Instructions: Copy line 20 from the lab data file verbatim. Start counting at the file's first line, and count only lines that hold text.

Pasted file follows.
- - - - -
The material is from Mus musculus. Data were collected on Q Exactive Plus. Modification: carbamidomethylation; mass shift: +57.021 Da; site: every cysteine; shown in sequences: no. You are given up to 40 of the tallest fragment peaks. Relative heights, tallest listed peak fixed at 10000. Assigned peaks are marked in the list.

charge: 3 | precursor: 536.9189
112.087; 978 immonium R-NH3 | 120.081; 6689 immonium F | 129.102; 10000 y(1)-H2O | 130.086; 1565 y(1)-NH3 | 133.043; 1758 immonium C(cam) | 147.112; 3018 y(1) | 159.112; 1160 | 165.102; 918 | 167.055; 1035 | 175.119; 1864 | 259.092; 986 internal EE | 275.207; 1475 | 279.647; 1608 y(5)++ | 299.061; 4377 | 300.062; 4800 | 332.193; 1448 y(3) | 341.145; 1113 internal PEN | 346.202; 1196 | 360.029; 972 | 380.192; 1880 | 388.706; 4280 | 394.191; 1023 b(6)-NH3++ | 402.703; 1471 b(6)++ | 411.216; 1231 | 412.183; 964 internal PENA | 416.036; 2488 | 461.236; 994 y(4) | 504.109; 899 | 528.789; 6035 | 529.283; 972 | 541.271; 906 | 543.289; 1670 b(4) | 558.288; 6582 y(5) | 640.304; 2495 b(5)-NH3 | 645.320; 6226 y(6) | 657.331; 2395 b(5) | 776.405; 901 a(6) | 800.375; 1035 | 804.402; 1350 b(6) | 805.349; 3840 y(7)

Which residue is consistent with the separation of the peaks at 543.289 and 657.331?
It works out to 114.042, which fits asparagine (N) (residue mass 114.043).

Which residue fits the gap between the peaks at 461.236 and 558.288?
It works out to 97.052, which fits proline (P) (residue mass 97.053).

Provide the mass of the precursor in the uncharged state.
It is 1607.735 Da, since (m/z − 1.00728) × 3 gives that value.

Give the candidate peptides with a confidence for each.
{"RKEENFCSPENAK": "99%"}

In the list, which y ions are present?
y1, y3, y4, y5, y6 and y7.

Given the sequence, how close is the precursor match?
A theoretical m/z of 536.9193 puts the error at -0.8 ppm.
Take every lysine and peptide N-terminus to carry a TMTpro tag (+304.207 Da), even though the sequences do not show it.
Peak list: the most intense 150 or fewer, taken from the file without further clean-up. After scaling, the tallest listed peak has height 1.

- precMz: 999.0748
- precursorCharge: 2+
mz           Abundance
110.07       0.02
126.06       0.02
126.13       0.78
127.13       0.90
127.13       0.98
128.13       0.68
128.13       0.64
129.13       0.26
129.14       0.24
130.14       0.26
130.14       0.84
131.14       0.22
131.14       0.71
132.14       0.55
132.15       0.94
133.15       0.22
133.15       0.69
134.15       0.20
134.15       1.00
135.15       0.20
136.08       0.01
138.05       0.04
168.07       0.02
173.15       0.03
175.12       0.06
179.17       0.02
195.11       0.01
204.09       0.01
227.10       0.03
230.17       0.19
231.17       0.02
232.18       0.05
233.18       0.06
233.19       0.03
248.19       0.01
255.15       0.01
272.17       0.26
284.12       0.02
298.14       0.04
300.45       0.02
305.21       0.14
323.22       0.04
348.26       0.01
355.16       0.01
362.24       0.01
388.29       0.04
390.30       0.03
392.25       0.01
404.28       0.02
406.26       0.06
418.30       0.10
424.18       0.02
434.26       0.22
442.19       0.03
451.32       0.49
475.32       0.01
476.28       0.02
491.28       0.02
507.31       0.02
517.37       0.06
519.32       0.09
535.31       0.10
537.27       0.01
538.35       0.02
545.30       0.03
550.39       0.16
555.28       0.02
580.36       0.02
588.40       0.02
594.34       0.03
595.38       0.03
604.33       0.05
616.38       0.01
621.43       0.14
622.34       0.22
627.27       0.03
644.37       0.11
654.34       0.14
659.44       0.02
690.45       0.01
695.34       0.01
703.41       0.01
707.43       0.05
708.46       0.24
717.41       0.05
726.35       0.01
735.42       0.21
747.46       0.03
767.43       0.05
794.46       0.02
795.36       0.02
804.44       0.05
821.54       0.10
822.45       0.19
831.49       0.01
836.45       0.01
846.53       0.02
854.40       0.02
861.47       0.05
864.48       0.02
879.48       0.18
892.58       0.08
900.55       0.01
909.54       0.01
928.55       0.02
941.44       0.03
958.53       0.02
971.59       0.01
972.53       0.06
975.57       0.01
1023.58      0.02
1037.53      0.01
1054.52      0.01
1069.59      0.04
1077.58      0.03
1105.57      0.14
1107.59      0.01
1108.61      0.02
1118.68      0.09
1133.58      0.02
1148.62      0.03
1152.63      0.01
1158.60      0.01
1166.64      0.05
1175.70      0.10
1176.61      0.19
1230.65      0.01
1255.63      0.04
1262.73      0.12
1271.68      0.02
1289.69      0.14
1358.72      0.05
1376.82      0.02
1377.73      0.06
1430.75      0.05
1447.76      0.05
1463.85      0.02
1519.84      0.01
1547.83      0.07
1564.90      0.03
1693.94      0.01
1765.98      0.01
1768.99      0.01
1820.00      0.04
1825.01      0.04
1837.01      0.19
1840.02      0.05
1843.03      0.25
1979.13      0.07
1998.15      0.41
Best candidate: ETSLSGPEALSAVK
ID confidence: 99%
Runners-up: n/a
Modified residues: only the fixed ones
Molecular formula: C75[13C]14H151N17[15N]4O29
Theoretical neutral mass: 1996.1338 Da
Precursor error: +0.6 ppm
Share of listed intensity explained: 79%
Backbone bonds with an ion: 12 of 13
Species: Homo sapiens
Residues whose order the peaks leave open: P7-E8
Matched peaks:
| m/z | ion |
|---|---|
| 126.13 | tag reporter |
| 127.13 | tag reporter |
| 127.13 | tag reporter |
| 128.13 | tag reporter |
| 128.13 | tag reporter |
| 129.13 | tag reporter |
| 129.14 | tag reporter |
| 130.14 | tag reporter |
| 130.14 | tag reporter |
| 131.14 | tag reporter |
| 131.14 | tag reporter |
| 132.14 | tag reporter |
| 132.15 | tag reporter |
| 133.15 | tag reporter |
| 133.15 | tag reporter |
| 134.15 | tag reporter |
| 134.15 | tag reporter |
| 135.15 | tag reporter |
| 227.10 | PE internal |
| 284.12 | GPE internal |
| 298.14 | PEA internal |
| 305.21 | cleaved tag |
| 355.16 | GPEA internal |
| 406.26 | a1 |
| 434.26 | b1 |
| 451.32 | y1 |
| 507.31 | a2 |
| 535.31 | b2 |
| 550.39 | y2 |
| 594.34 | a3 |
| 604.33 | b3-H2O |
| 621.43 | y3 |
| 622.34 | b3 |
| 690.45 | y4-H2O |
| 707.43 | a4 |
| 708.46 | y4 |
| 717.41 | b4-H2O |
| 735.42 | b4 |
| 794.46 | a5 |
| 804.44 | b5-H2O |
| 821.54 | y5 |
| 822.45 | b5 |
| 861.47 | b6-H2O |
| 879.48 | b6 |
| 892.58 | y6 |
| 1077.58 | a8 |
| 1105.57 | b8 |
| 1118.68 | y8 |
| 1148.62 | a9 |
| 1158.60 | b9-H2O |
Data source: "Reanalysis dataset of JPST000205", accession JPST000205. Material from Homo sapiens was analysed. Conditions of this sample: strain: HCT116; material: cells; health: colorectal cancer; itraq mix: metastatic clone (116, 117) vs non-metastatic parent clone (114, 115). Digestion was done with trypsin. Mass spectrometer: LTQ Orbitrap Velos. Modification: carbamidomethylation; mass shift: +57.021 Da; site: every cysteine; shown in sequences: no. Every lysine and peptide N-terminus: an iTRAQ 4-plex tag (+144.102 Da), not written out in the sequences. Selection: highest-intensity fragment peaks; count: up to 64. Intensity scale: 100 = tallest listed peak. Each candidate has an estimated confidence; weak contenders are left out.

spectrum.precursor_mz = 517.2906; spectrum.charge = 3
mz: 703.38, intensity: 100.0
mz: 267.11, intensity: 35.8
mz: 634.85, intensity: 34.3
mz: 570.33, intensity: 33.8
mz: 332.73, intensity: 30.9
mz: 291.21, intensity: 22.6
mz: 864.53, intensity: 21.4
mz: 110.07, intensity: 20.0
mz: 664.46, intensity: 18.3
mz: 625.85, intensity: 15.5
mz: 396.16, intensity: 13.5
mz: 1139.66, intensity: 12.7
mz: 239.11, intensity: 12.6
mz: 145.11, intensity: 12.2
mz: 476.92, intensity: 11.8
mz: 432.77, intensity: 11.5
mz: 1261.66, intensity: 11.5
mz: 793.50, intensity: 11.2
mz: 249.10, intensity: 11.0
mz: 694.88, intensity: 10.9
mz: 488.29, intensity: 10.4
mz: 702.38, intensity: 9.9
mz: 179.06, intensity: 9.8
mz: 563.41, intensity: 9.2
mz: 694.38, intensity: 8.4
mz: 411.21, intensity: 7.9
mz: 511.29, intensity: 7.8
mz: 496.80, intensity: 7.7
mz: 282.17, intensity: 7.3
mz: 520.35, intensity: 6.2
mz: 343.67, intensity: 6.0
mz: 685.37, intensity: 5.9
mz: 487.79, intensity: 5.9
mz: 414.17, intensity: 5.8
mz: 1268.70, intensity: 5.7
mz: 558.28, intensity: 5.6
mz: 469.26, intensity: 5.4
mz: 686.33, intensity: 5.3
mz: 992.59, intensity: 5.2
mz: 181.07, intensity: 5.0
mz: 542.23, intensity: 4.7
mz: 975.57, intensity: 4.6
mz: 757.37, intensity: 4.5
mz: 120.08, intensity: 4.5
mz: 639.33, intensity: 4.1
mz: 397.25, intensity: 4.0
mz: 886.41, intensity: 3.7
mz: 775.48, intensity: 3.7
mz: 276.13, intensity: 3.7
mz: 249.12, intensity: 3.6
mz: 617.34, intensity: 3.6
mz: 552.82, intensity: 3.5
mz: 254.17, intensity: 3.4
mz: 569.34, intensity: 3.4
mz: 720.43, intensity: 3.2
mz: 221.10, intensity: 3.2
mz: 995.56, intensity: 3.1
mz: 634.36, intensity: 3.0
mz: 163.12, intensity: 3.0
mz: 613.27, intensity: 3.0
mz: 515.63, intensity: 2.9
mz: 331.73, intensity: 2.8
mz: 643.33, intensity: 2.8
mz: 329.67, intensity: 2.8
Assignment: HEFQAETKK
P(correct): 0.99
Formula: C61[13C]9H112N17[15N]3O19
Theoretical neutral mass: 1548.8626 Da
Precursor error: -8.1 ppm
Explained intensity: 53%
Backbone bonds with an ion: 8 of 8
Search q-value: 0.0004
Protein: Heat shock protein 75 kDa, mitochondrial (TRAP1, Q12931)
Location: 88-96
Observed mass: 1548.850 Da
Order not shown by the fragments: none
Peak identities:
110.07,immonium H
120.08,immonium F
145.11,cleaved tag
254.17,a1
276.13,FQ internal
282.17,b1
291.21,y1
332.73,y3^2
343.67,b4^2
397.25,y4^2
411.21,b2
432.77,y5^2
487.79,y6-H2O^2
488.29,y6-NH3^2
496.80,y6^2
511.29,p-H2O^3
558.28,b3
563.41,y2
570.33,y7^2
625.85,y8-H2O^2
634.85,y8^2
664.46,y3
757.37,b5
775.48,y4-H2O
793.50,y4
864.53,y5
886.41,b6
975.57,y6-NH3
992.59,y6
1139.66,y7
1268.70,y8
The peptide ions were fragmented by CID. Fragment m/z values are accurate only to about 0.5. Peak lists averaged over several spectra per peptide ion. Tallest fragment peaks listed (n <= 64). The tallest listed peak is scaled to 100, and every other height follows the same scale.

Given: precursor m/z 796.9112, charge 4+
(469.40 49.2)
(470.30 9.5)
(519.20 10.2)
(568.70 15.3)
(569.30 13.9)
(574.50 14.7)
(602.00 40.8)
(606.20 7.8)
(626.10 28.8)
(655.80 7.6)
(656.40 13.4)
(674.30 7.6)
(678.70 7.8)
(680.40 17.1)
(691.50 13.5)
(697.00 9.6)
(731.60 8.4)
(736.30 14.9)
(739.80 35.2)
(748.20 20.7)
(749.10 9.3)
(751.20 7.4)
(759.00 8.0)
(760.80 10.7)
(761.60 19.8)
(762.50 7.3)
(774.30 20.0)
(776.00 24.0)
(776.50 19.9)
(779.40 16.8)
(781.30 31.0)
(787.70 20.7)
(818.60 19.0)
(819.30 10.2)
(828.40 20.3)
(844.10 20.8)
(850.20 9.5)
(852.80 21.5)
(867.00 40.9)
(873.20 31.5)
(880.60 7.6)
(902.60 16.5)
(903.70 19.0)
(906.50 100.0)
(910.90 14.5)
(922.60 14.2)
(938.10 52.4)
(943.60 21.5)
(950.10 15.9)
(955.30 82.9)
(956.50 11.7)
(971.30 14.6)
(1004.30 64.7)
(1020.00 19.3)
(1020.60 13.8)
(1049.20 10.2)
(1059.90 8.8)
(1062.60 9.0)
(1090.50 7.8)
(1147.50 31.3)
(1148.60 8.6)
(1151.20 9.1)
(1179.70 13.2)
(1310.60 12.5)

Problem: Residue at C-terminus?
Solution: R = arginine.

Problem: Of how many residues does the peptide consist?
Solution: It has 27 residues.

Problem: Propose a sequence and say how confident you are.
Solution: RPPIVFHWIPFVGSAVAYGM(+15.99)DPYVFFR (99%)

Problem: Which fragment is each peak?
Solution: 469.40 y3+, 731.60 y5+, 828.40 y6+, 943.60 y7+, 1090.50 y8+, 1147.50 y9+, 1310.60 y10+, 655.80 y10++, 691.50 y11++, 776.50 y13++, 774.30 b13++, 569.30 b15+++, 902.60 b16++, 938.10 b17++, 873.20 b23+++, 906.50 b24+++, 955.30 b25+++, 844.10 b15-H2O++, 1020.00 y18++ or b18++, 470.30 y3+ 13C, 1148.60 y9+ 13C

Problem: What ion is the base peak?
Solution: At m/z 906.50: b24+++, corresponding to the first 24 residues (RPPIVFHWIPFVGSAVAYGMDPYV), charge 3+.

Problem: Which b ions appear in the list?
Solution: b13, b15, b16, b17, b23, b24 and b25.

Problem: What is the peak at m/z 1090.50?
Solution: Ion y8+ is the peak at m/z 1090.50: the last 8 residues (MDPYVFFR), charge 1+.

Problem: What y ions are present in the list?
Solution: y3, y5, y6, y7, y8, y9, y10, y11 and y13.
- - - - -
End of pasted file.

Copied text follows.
mz           Abundance